Really? I understand and value accountability within Christian community, as well has having a certain moral standard for leadership. But I see a resignation in this phrase that dismisses the complex journey of sin and repentance as the Holy Spirit convicts. Can one still meet Ted Haggard for lunch if hadn’t repented? I’d hope so.

    I’m glad Michael Cheshire pushes us evangelicals with this story. I just think he could have pushed us further.

  • Holly

    Is there more to the story, though? Did Ted throw off the help he was offered immediately following his fall from grace? Did he submit himself to the process of restoration, or did he want it all (and a church to lead) without the hard work of rebuilding? There might be other reasons why his leader/peers don’t receive him warmly. It might have less to do with forgiveness, and more to do with how Ted went about his return to the pulpit. Would it have been better for Ted to have cleaned floors at an orphanage for awhile than to seek a return to the pastorate? Ted was a very powerful person – head of the NAE, a president on speed dial -he’s used to being in charge. I guess what I’m saying is that within the pastorate there are rules which govern who may be pastor and who may not, steps are outlined for restoration in the event of a fall. Did he apply himself, or did he set himself above the rules? I don’t know – but that is worth knowing before judging how his peers receive him.

    Should he be forgiven? Absolutely. Should he be an outcast? Absolutely not! Should he be pastoring? That may be debatable for those who are closer to the situation. A wife may forgive and choose to stay with her husband. A church or denomination may forgive, but may not want to re-instate a pastor to his position – particularly if he has not followed all of the prescribed steps.

  • http://www.facebook.com/priceofdiscernment David M

    I found the article and shared it on my page a few days ago as I resonated with it quite strongly. Not to say that I am an ex-pastor, but I am someone who has understood that we have freely received grace, and freely we should give. I can’t speak and say what happened in the shadows for Mr. Haggard, but what I do know is God never abandoned him, and it is not our place to speak condemnation and death into his life. Grace is not to ignore what someone has done, but it should inspire (and enable) us to love them even when it is not convenient or sensible to us. Who knows how his current pastoral position will go, but I do not believe he lost his talents and gifts merely because he sinned. Should he be more careful? Sure. Our past doesn’t dictate our future, however, and praise God for that.

  • Mark Pike

    The situation with Ted Haggard is complicated by the celebrity aura that surrounds Evangelical pastors like him. He becomes a public figure, has a very public fall – but we are not privy to the details of his restoration. Then someone outside the faith castigates us for not embracing him. It is far more complicated that just showing grace and forgiveness, it is very much about the accountability of leaders with pastoral responsibility. With the very limited knowledge I have, I would have to defer to those who have oversight of his restoration.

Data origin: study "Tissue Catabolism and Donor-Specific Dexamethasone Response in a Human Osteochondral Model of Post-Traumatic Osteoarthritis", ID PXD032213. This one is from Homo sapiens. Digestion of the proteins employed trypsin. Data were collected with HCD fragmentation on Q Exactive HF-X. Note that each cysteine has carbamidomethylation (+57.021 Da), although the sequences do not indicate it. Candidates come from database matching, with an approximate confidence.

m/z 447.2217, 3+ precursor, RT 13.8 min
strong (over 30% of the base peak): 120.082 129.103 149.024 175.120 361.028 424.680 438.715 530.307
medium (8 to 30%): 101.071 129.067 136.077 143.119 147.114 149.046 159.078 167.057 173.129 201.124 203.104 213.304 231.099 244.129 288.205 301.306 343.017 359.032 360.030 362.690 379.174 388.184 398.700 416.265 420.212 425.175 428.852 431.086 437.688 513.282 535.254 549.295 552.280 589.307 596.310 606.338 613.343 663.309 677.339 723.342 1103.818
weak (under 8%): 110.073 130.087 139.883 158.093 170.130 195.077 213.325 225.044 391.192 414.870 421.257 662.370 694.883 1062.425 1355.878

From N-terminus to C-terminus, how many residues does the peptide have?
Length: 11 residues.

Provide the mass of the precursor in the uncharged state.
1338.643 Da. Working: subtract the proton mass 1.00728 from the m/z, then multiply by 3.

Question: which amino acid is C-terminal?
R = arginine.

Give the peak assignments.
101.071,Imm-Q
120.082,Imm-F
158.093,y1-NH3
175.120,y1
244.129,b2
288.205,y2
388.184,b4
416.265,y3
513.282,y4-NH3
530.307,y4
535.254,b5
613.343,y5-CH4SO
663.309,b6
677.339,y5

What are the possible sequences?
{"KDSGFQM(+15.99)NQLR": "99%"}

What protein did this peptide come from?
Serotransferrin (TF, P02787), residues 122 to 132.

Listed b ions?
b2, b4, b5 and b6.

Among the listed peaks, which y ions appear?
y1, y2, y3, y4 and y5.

• http://restoringsoul.blogspot.com Ann F-R

    Cheshire calls us to embody that which we easily say we believe — and it’s not so easily embodied. We have no witness if our integrity isn’t holistic.

    Holly #6 asks some good questions, to which I don’t know the answer. I do know that God continues to be faithful, and that both the hoops and our compliant/avoidant jumping through them can still manifest human brokenness, condemnation and judgment. At some point, we have to trust God to manifest his Word in and through persons and the bride of Christ. Paul’s words to the Philippians about fraudulent purveyors of Christ are true – I began to follow Christ after hearing a person mock a Christian for his integrity. The Christian’s integrity was such that even the mocking mocker had an incredulous tone to his voice. The Holy Spirit used that atheist in my life. Why could God not use Ted Haggard? ISTM that all we can do is leave God to do the judging, while we faithfully bear love, grace and truth.

    “Some proclaim Christ from envy and rivalry, but others from goodwill. These proclaim Christ out of love, knowing that I have been put here for the defense of the gospel; the others proclaim Christ out of selfish ambition, not sincerely but intending to increase my suffering in my imprisonment. What does it matter? Just this, that Christ is proclaimed in every way, whether out of false motives or true; and in that I rejoice.” (Phil. 1:15-18)

  • Holly

    Sure, Ann, and I agree with you. :) You are a wise and wonderful woman of God!

    I guess I’m not looking at this (nor reading this) under the lens of “what do I, personally, think of Ted Haggard?” but more along the lines of which the author is writing, which is, “why do other pastors/leaders consider him toxic?